Objective: To ascertain whether delaying the initiation of highly active antiretroviral therapy (HAART) compromises functional immune reconstitution in HIV-1 infection in persons who regain ‘normal’ CD4 T-cell counts after suppressive antiretroviral therapies.
Design: Prospective open-label study carried out at two University-affiliated HIV-outpatient clinics in the USA.
Subjects: and methods: Response to immunization was used as a model for in vivo functional immune competence in 29 HIV-1 infected patients with CD4 T-cell counts > 450 × 106cells/l and HIV-RNA < 400 copies/ml for > 12 months after HAART and nine HIV-1 seronegative controls. After immunization with tetanus toxoid, diphtheria-toxoid, and keyhole limpet hemocyanin, immune response scores (IRS) were calculated using postimmunization antibody concentrations, lymphocyte proliferation, and delayed-type hypersensitivity responses to vaccine antigens.
Results: Despite normal numbers of circulating CD4 T-cells, the CD4 T-cell nadir before HAART initiation predicted the immune response to immunization (ρ = 0.5; P < 0.005) while current CD4 T-cell count did not. Likewise, CD4 T-lymphocyte expression of the co-stimulatory molecule CD28 was also an independent predictor of response to immunization (ρ = 0.5; P < 0.005).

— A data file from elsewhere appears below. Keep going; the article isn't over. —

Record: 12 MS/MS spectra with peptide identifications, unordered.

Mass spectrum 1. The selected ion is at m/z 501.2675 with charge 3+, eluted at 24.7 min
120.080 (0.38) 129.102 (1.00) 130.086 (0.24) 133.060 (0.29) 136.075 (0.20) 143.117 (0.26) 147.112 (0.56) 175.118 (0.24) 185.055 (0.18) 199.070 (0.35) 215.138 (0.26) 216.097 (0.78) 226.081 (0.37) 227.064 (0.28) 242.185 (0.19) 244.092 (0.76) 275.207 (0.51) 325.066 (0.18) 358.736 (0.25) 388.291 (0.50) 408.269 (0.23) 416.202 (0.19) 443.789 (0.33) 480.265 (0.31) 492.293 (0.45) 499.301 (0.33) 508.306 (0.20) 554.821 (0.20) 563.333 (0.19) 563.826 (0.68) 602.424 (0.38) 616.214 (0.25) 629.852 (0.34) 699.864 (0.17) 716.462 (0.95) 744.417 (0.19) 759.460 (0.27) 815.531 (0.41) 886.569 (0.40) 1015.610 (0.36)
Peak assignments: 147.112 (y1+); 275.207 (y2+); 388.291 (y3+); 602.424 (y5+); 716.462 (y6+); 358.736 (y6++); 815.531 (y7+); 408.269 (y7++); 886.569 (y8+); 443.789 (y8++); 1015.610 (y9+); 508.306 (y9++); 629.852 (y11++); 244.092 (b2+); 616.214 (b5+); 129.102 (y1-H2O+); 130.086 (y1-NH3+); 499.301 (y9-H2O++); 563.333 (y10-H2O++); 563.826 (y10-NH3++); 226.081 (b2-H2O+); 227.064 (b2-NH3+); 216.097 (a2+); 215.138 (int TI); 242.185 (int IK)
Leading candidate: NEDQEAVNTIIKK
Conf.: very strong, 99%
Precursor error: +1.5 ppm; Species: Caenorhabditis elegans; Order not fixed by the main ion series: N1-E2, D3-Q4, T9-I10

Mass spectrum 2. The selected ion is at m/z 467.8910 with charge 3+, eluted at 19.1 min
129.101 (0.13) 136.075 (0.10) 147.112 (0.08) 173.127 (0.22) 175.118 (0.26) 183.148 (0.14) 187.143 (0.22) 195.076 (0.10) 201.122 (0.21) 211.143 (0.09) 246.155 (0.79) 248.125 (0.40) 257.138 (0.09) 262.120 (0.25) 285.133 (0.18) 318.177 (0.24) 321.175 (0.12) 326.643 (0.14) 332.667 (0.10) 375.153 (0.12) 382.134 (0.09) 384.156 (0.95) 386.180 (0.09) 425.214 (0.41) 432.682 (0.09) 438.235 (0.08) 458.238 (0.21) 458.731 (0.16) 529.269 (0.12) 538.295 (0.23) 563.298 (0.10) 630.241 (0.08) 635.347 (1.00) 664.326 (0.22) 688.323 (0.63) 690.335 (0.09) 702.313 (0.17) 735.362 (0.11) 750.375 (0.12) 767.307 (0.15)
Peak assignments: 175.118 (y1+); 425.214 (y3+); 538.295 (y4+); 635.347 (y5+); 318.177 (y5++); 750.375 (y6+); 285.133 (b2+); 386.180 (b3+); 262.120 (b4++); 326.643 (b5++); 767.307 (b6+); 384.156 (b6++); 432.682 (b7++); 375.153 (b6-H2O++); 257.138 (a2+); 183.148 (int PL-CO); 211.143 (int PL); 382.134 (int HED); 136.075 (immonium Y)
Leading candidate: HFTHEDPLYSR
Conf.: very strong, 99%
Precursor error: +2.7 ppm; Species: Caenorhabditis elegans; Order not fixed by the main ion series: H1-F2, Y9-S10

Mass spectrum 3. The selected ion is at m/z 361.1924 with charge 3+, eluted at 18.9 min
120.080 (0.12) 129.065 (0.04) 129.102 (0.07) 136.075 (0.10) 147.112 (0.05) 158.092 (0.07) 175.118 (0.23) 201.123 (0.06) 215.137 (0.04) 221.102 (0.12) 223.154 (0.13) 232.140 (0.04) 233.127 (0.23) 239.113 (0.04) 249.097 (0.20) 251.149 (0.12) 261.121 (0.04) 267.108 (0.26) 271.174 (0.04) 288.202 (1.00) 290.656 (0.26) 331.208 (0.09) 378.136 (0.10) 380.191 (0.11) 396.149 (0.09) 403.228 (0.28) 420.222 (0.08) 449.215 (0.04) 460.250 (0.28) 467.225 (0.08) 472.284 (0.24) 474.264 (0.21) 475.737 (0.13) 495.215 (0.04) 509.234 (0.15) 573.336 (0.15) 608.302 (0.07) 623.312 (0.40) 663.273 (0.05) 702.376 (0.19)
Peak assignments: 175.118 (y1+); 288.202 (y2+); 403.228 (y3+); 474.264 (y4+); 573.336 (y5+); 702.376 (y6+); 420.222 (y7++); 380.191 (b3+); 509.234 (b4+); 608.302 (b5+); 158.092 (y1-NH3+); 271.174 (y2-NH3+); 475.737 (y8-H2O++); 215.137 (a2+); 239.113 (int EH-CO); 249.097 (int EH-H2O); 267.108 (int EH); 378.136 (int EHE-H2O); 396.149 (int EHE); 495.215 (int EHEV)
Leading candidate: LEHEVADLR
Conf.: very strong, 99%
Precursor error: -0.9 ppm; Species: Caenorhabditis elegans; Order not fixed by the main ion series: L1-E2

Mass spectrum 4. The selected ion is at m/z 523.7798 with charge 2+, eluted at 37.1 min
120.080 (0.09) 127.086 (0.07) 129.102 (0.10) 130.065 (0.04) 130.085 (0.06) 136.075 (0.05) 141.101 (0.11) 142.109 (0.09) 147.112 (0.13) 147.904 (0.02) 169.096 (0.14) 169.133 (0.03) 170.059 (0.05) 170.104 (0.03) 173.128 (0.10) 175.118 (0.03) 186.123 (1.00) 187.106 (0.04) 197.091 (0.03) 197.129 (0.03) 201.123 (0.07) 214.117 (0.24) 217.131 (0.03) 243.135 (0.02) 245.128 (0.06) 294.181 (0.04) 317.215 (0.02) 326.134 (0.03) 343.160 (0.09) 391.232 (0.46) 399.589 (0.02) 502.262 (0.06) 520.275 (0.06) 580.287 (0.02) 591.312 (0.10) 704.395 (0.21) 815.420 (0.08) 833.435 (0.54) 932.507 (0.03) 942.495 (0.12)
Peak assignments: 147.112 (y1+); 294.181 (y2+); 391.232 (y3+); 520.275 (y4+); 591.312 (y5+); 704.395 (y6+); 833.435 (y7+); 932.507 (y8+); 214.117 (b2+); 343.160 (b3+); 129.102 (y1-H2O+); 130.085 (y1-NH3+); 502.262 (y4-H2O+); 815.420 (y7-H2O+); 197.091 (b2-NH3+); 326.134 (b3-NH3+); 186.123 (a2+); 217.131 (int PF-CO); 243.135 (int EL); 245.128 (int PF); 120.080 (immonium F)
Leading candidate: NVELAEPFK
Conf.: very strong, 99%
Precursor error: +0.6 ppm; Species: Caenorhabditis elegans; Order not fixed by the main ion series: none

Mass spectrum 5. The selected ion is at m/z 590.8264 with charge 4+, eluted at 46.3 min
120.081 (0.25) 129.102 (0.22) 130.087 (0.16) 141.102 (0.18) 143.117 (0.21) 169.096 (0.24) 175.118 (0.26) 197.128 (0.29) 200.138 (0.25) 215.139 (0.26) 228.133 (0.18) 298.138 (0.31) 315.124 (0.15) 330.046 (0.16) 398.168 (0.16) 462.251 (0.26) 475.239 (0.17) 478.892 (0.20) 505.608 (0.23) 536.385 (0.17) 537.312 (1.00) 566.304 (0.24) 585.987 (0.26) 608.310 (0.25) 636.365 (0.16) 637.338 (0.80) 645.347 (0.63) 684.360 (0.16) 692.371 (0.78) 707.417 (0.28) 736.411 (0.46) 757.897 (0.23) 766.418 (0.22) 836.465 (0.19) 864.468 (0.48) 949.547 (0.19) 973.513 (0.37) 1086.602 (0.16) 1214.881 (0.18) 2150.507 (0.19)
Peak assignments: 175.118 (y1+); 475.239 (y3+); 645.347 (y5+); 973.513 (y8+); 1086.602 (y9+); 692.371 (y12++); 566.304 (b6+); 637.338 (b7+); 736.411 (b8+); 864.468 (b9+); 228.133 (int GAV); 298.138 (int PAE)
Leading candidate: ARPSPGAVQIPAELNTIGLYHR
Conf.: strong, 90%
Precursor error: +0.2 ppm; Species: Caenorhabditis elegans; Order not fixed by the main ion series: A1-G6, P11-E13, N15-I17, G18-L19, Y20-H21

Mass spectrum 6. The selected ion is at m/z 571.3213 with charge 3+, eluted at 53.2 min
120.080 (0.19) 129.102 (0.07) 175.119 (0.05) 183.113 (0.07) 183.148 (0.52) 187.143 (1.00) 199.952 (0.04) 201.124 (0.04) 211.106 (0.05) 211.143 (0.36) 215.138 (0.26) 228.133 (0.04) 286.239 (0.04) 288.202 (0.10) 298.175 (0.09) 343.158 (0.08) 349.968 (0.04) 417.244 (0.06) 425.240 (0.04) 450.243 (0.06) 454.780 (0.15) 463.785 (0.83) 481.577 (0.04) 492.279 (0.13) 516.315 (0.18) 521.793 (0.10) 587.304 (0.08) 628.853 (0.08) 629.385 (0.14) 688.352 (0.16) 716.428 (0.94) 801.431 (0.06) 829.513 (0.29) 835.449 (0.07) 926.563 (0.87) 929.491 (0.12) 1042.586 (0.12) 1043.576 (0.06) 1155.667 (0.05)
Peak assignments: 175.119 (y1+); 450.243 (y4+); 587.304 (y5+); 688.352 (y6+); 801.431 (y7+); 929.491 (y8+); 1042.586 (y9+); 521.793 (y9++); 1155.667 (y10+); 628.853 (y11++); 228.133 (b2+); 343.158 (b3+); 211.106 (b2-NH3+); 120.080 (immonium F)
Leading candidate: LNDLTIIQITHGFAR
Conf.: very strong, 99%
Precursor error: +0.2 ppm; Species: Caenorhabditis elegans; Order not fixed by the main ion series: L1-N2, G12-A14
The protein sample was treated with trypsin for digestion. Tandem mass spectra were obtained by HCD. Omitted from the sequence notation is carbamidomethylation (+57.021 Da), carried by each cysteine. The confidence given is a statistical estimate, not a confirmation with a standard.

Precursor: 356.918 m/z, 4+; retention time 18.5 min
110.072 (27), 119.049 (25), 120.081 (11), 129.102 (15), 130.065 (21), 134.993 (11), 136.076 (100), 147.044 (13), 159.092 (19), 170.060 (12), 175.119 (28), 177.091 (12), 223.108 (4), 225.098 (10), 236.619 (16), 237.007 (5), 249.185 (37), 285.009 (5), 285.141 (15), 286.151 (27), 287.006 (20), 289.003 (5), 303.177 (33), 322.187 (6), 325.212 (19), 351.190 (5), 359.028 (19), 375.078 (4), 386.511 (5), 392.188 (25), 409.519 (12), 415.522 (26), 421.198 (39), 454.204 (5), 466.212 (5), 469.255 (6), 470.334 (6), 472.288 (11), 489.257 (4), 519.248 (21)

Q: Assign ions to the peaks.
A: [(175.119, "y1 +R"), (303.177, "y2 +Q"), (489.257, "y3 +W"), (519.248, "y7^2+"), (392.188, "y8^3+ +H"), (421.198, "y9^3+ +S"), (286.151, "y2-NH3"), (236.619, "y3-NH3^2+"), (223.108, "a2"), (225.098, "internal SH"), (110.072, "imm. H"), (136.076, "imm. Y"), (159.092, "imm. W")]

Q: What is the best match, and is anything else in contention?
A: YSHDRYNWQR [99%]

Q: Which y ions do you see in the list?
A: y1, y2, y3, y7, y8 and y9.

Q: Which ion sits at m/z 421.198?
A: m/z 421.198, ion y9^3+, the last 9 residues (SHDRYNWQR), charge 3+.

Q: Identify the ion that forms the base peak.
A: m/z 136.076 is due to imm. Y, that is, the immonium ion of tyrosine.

Conclusions: Even among persons who controlled HIV replication and normalized CD4 T-cell counts with HAART, pretreatment CD4 T-cell count and numbers of circulating CD4+CD28+ T-cells at immunization, but not current CD4 T-cell count, predict the ability to respond to vaccination. Delaying the initiation of HAART in chronic HIV-1 infection results in impaired functional immune restoration despite normalization of circulating CD4 T-cell numbers.
From the Center for AIDS Research, Case Western Reserve University School of Medicine and University Hospitals of Cleveland, and aMetroHealth Medical Center, Cleveland, Ohio, USA.
Dr. Lange is currently affiliated with the Medical Clinic of the Borstel Research Center, Germany.
Correspondence to M. M. Lederman, Case Western Reserve University, University Hospitals of Cleveland, Department of Medicine, Division of Infectious Diseases, 2061 Cornell Rd. Room 301 C, Cleveland, OH 44106, USA.
Note: Presented in part at the Ninth Conference on Retroviruses and Opportunistic Infections, Seattle, February 2002 and the XIV International Conference on AIDS, Barcelona, July 2002.
Dedication: This manuscript is dedicated to the late Linda Grinberg whose enthusiastic support made this work possible.
Received: 7 November 2002; revised: 13 March 2003; accepted: 8 April 2003.